To ensure that the order for suture removal would be carried out, PrimeCare personnel testified that it should have been entered on a facility-wide calendar or "provider line" for August 11, 2006. Shelton Dep. 48-50, 54; Kirsch Dep. 67-68. However, it is undisputed that Mr. Kirsch's order for suture removal was never entered on the "provider line" for August 11, 2006, his follow up appointment was never scheduled, and the August 11 follow-up appointment did not occur. See PCMF-P ¶¶ 37-38. The sutures were not removed until December 5, 2006, almost four months after they were supposed to be removed. Id. at 38-39.

Mr. Garcia testified that he wore the same dressings continuously for this same period.*fn18

Garcia Dep. 158:8-19. Likewise, between August 11 and December 5, 2006, PrimeCare staff saw Mr. Garcia on multiple occasions for numerous unrelated medical issues.*fn19 Id. at 40. A reasonable jury could infer that the PrimeCare personnel who saw Mr. Garcia were acting deliberately indifferent to Mr. Garcia by failing to inquire about his bandages. Although PrimeCare points to Mr. Garcia's other medical appointments as evidence that it was not deliberately indifferent to his medical needs, that PrimeCare saw Mr. Garcia on so many occasions with his head dressings, presumably looked at his medical chart containing the order for removal of his sutures each time, and treated everything other than his sutures, a reasonable jury could find that PrimeCare personnel acted with deliberate indifference toward Mr. Garcia's medical needs.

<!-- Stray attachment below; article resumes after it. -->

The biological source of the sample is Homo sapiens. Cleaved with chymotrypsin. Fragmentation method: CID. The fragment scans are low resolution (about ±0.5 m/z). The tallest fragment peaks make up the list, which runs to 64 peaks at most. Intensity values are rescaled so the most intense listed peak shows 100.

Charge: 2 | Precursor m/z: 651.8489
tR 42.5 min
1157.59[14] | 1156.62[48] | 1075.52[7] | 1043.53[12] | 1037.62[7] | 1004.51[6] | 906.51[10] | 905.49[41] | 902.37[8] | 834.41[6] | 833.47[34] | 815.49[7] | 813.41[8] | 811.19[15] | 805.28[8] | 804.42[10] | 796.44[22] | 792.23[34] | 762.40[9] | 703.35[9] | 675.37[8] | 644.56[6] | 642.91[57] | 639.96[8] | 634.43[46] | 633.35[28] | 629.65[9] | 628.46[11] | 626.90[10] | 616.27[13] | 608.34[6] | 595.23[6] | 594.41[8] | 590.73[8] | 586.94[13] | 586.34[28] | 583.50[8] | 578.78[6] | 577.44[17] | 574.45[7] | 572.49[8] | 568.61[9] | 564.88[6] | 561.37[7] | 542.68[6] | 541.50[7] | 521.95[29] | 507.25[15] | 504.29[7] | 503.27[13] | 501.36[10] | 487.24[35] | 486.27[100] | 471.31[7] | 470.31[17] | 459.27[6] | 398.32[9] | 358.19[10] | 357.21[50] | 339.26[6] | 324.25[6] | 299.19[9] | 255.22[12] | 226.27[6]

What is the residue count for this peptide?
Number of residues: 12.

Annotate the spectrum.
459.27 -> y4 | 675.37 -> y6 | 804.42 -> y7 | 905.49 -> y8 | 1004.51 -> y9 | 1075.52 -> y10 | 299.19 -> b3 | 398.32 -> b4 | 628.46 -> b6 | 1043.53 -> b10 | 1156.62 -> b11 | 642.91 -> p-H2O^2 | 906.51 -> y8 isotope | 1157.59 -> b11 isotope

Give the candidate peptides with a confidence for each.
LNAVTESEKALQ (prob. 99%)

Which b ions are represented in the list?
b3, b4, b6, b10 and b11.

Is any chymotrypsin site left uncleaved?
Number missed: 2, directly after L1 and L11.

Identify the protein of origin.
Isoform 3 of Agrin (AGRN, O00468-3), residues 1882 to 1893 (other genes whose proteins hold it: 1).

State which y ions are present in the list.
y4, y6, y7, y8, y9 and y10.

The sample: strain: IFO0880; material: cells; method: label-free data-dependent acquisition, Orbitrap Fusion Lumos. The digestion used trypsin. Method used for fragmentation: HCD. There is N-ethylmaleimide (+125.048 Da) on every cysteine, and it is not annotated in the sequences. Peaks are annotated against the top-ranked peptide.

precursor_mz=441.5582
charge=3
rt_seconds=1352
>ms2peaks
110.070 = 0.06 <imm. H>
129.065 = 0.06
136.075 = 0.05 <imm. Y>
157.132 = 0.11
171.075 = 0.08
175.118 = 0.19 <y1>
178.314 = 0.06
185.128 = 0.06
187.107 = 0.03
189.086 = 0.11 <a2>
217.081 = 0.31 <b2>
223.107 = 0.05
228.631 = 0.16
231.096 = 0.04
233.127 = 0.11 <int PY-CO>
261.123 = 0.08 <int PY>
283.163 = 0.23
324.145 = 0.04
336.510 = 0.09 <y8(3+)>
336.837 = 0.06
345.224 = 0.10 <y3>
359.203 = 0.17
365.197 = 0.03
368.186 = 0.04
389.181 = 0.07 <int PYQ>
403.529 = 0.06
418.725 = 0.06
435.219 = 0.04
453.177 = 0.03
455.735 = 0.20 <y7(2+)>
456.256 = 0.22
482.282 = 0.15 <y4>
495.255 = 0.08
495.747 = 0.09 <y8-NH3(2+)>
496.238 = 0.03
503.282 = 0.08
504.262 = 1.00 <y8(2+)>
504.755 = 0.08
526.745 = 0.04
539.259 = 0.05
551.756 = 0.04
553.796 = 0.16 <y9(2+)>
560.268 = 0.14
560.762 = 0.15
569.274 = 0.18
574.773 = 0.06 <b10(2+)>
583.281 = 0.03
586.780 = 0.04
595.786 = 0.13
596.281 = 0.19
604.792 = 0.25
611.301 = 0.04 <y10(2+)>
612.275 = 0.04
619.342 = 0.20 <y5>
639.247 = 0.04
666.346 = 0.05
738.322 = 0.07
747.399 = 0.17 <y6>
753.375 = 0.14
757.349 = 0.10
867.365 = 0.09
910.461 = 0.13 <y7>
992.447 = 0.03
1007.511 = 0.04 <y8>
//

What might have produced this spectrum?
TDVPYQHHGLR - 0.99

Moreover, Mr. Kirsch testified that prisoners are not responsible for ensuring that they receive follow-up care that has been ordered for them and they are not told for what date the treatment has been ordered. Id. at 42, Ex. B. Nevertheless, Mr. Garcia testified that, on at least one occasion, he requested that a PrimeCare doctor remove his sutures and the doctor directly rebuffed his request and "kicked [him] out" of his office. Id. at 42.

PrimeCare has not presented any evidence establishing that its failure to attend to Mr. Garcia was pursuant to its medical judgment. In fact, numerous PrimeCare employees have testified that sutures of the kind that were implanted in Mr. Garcia's head should not remain in place for as long as they did, and the failure to timely remove sutures risked infection and exacerbated scarring. Id. at 46-52.

Mr. Garcia has provided sufficient evidence to survive a motion for summary judgment on the question of whether PrimeCare employees violated Mr. Garcia's Fourteenth Amendment right to adequate medical care while in state custody.

2. Liability of PrimeCare for violation of Mr. Garcia's constitutional right